'The Sortino ratio improves upon the Sharpe ratio by isolating downside volatility from total volatility by dividing excess return by the downside deviation. The Sortino ratio is a variation of the Sharpe ratio that differentiates harmful volatility from total overall volatility by using the asset's standard deviation of negative asset returns, called downside deviation. The Sortino ratio takes the asset's return and subtracts the risk-free rate, and then divides that amount by the asset's downside deviation. The ratio was named after Frank A. Sortino.'

Using this definition on our asset we see for example:- Looking at the downside risk / excess return profile of -0.06 in the last 5 years of iShares MSCI Pacific Ex-Japan Index Fund, we see it is relatively lower, thus worse in comparison to the benchmark SPY (0.55)
- During the last 3 years, the excess return divided by the downside deviation is 0.45, which is lower, thus worse than the value of 0.84 from the benchmark.

'Ulcer Index is a method for measuring investment risk that addresses the real concerns of investors, unlike the widely used standard deviation of return. UI is a measure of the depth and duration of drawdowns in prices from earlier highs. Using Ulcer Index instead of standard deviation can lead to very different conclusions about investment risk and risk-adjusted return, especially when evaluating strategies that seek to avoid major declines in portfolio value (market timing, dynamic asset allocation, hedge funds, etc.). The Ulcer Index was originally developed in 1987. Since then, it has been widely recognized and adopted by the investment community. According to Nelson Freeburg, editor of Formula Research, Ulcer Index is “perhaps the most fully realized statistical portrait of risk there is.'

Applying this definition to our asset in some examples:- Looking at the Ulcer Ratio of 11 in the last 5 years of iShares MSCI Pacific Ex-Japan Index Fund, we see it is relatively higher, thus worse in comparison to the benchmark SPY (9.45 )
- Compared with SPY (10 ) in the period of the last 3 years, the Ulcer Index of 9.98 is lower, thus better.

'A maximum drawdown is the maximum loss from a peak to a trough of a portfolio, before a new peak is attained. Maximum Drawdown is an indicator of downside risk over a specified time period. It can be used both as a stand-alone measure or as an input into other metrics such as 'Return over Maximum Drawdown' and the Calmar Ratio. Maximum Drawdown is expressed in percentage terms.'

Using this definition on our asset we see for example:- Compared with the benchmark SPY (-33.7 days) in the period of the last 5 years, the maximum reduction from previous high of -39.3 days of iShares MSCI Pacific Ex-Japan Index Fund is lower, thus worse.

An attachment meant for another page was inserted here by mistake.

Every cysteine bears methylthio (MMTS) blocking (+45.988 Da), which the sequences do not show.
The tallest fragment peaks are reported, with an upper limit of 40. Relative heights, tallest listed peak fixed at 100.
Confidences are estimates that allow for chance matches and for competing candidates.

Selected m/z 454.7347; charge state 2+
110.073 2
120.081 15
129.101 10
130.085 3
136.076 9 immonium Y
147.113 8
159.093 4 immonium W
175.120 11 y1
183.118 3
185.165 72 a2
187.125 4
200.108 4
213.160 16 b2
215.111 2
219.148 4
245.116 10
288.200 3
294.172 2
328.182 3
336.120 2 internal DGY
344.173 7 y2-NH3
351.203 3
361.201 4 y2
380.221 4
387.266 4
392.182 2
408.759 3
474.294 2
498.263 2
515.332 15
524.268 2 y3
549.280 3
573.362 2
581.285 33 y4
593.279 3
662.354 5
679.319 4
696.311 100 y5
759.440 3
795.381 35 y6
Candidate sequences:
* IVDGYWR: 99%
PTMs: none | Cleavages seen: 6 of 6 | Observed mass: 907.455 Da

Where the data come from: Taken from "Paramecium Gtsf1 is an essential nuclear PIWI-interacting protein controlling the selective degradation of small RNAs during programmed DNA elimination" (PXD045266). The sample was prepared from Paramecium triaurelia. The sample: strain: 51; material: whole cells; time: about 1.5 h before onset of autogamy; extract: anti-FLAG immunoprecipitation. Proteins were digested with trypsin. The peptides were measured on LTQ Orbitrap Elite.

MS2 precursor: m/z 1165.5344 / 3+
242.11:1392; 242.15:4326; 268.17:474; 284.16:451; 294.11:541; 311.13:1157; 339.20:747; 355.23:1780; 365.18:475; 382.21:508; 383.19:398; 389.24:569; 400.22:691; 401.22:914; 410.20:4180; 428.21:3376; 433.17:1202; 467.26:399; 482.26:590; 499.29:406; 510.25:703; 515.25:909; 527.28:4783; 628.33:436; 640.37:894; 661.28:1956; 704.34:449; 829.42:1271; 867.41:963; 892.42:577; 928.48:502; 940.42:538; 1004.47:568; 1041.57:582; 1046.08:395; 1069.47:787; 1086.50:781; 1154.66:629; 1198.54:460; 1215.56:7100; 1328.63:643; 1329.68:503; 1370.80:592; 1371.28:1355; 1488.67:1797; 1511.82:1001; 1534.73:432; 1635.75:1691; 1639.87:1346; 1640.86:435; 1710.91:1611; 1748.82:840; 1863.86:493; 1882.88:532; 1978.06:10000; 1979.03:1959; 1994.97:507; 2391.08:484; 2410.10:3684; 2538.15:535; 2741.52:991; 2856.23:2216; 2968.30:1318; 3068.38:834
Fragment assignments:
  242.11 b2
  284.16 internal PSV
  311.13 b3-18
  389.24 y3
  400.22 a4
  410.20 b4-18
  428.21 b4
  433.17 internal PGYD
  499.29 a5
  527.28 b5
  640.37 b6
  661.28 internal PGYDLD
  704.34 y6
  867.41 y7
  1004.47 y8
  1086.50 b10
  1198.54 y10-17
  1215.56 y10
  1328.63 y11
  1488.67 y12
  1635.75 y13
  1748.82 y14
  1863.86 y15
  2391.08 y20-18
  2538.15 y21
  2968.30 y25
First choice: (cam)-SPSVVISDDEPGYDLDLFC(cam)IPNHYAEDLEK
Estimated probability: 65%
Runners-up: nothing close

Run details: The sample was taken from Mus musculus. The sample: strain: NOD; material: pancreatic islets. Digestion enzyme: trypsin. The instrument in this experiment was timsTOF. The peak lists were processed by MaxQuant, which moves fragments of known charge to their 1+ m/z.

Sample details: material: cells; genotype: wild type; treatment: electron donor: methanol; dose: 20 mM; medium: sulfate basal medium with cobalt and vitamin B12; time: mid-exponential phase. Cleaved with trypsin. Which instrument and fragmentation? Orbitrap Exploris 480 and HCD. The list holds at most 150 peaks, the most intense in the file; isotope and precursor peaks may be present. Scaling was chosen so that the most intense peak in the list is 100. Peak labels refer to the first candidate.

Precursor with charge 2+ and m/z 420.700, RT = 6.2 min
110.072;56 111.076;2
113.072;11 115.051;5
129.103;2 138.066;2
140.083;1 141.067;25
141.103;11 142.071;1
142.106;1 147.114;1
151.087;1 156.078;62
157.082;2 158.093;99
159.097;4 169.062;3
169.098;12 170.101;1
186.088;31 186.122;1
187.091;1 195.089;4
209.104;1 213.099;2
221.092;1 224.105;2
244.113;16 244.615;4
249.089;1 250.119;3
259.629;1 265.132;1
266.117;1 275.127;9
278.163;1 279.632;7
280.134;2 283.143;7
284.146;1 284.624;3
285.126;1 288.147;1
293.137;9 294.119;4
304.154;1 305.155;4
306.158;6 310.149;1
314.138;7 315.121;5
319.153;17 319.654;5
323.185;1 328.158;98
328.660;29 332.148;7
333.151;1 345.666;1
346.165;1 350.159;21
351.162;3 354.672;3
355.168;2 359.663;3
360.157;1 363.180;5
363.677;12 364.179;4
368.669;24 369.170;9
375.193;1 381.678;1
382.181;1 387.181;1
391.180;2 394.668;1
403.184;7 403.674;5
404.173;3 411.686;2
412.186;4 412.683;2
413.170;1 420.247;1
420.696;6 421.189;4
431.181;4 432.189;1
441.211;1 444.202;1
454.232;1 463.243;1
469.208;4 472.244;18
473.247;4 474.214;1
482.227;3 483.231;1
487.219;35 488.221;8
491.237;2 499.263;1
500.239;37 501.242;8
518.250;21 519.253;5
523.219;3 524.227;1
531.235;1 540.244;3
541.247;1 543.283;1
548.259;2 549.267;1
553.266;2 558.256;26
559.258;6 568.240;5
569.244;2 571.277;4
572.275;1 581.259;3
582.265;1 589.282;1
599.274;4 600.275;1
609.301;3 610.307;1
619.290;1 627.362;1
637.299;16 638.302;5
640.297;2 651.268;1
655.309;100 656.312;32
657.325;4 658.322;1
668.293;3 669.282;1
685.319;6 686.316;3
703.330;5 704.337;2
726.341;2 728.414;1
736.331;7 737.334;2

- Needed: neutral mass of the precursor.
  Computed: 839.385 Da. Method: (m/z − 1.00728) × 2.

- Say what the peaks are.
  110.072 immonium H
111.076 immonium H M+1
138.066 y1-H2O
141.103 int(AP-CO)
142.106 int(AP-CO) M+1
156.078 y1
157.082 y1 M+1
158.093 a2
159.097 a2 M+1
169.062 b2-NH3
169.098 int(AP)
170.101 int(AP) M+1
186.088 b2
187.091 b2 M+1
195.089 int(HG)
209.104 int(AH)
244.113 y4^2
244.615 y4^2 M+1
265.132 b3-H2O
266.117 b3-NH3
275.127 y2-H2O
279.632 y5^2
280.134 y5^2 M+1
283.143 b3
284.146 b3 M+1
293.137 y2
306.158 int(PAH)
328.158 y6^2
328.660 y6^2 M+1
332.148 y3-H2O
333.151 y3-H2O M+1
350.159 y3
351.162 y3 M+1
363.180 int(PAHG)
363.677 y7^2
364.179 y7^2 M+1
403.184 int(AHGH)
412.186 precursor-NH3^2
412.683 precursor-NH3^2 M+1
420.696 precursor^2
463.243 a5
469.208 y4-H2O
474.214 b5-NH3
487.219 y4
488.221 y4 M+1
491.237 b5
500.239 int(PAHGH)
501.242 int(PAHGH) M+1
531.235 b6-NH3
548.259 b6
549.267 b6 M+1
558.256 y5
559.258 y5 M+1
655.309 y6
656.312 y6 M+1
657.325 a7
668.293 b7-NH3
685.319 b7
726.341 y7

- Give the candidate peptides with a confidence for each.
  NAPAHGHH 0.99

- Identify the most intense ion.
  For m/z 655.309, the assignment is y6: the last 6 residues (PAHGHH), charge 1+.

- During the last 3 years, the maximum reduction from previous high is -26.3 days, which is lower, thus worse than the value of -24.5 days from the benchmark.

'The Maximum Drawdown Duration is an extension of the Maximum Drawdown. However, this metric does not explain the drawdown in dollars or percentages, rather in days, weeks, or months. It is the length of time the account was in the Max Drawdown. A Max Drawdown measures a retrenchment from when an equity curve reaches a new high. It’s the maximum an account lost during that retrenchment. This method is applied because a valley can’t be measured until a new high occurs. Once the new high is reached, the percentage change from the old high to the bottom of the largest trough is recorded.'

Using this definition on our asset we see for example:- Looking at the maximum days under water of 498 days in the last 5 years of iShares MSCI Pacific Ex-Japan Index Fund, we see it is relatively larger, thus worse in comparison to the benchmark SPY (351 days)
- Compared with SPY (351 days) in the period of the last 3 years, the maximum time in days below previous high water mark of 498 days is greater, thus worse.

'The Drawdown Duration is the length of any peak to peak period, or the time between new equity highs. The Avg Drawdown Duration is the average amount of time an investment has seen between peaks (equity highs), or in other terms the average of time under water of all drawdowns. So in contrast to the Maximum duration it does not measure only one drawdown event but calculates the average of all.'

Which means for our asset as example:- Compared with the benchmark SPY (78 days) in the period of the last 5 years, the average days under water of 150 days of iShares MSCI Pacific Ex-Japan Index Fund is higher, thus worse.
- Looking at average time in days below previous high water mark in of 181 days in the period of the last 3 years, we see it is relatively higher, thus worse in comparison to SPY (101 days).

Historical returns have been extended using synthetic data.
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- Note that yearly returns do not equal the sum of monthly returns due to compounding.
- Performance results of iShares MSCI Pacific Ex-Japan Index Fund are hypothetical, do not account for slippage, fees or taxes, and are based on backtesting, which has many inherent limitations, some of which are described in our Terms of Use.